Where does the money go?!
Normally when a debt collector receives funds from debtors it’s a fairly straightforward process: pay those funds, less commission, to the client you’re collecting funds for. However, we found the opposite position as liquidators of a ‘late-stage recoveries’ collection firm. And it culminated in us having to ask the question: what happens when clients don’t want their money?
The Australian Taxation Office wound up this company for its $160,000 tax debt. Aside from other unsecured creditors being owed $475,000, the business itself was profitable with a range of notable clients, including several large telecommunications companies, banks, and credit card companies. The business earnt high commission rates due to the age of the debts it collected and at its peak, employed over 100 people. However, the business partners fell into dispute, which impeded effective management and for 12 months prior to liquidation, one director elected to circumvent normal business protocols by recording all company’s collections and remittances on Excel—instead of the company’s specialised collection software.
Upon investigating the company’s trust account, we found funds from thousands of consumer debtors, however due to the state of the company’s records, the payer’s identity was not readily identifiable.
Of those we could identify, we found many had remitted their debt in full, but EFT payments were still being made. Without their contact details we couldn’t ask them to cease making payments.
We reconciled some of the funds and remitted those to the telecommunications company clients. In fact, we sent those funds repeatedly. Despite making various communications and repayment, they kept returning the funds—they didn’t want them! We can only assume those debts were written off some time ago and they had no way to allocate the funds. This was quite a peculiar predicament for us as insolvency practitioners to have.
So, what does a liquidator do with funds held on trust?
For unclaimed dividends, a liquidator must send them to the Commonwealth of Australia Consolidated Revenue Fund via the Australian Securities and Investments Commission (ASIC); however, these funds were not company funds or a dividend as they were trust funds held for other people.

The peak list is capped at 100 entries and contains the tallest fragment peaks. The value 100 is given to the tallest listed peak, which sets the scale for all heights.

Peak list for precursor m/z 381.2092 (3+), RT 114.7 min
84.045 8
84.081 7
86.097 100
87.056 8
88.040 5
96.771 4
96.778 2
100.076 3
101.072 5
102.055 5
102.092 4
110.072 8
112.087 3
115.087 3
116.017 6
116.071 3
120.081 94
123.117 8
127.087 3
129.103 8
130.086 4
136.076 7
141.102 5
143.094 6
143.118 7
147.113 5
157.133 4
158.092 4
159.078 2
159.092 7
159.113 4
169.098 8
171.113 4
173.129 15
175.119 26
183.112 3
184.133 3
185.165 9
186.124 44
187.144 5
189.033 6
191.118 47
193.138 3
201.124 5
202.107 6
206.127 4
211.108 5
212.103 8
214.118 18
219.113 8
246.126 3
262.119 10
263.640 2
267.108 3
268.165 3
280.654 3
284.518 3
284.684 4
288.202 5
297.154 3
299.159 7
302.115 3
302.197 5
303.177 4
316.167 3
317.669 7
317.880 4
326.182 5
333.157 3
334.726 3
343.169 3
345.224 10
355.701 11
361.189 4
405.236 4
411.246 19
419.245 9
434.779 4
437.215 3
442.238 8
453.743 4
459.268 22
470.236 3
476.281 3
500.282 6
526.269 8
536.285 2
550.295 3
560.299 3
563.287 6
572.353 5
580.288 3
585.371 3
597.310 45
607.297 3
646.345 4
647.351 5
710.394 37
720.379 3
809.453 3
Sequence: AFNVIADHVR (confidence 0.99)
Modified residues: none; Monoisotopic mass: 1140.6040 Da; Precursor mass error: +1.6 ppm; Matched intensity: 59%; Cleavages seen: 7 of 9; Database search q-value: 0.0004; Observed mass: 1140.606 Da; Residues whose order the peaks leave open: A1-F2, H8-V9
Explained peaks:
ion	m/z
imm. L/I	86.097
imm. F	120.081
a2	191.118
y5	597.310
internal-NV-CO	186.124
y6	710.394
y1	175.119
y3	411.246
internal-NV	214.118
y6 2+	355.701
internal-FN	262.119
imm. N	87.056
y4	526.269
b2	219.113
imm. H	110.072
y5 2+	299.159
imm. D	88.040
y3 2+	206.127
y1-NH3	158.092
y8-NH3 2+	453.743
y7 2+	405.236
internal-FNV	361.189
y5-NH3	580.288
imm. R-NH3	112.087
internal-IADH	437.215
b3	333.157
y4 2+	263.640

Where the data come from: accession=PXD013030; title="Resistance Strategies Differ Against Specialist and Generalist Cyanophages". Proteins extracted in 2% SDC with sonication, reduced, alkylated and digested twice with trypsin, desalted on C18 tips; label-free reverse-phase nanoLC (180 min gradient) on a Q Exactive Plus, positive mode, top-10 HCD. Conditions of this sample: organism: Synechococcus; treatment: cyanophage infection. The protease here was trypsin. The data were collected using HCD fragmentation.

Where trust funds cannot be reconciled, or the owners located, each state has its own trust legislation and rules depending on who is administering them. In general, the trustee of the account must make reasonable efforts to locate the owner of the trust funds (e.g. advertising), wait for a predetermined period (one year in Queensland, up to six years in the Australian Capital Territory depending on the type of trust account), then those funds can be remitted to the relevant state authority along with documentation of the owner’s particulars (if you have any).
Due to the incomplete company records, this liquidation necessitated us to remit the remaining $25,000 to the Public Trustee of Queensland, which acts as custodian over unclaimed trust money. The Public Trustee of Queensland register is free to search for unclaimed monies; however, it relies on accurate and complete information about the rightful owner. The next step to claim those monies requires sufficient documentation to substantiate the claim and enable payment. In this case, the Public Trustee of Queensland may be holding onto $25,000 for the foreseeable future.
The lesson here?
If you or your client are paying money to someone under a repayment plan, ensure they have your current contact information and maintain your payment records to avoid overpayment. Similarly ensure you and your clients keep their records in relation to debtors and any investments which would be needed to make a claim to an unclaimed monies fund.
For advisors who suspect business operations and records of their clients are deteriorating, early intervention is key to avoid a similar situation. Our partners are able to have these hard conversations with your clients.